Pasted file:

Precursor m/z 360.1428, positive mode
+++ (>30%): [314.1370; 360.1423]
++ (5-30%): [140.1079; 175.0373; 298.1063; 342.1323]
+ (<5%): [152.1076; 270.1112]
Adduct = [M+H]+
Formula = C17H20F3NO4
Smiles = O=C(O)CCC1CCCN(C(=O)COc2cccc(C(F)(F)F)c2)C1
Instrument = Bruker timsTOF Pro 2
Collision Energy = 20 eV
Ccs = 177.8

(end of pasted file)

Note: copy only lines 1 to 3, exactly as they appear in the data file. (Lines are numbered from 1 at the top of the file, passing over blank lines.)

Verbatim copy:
Precursor m/z 360.1428, positive mode
+++ (>30%): [314.1370; 360.1423]
++ (5-30%): [140.1079; 175.0373; 298.1063; 342.1323]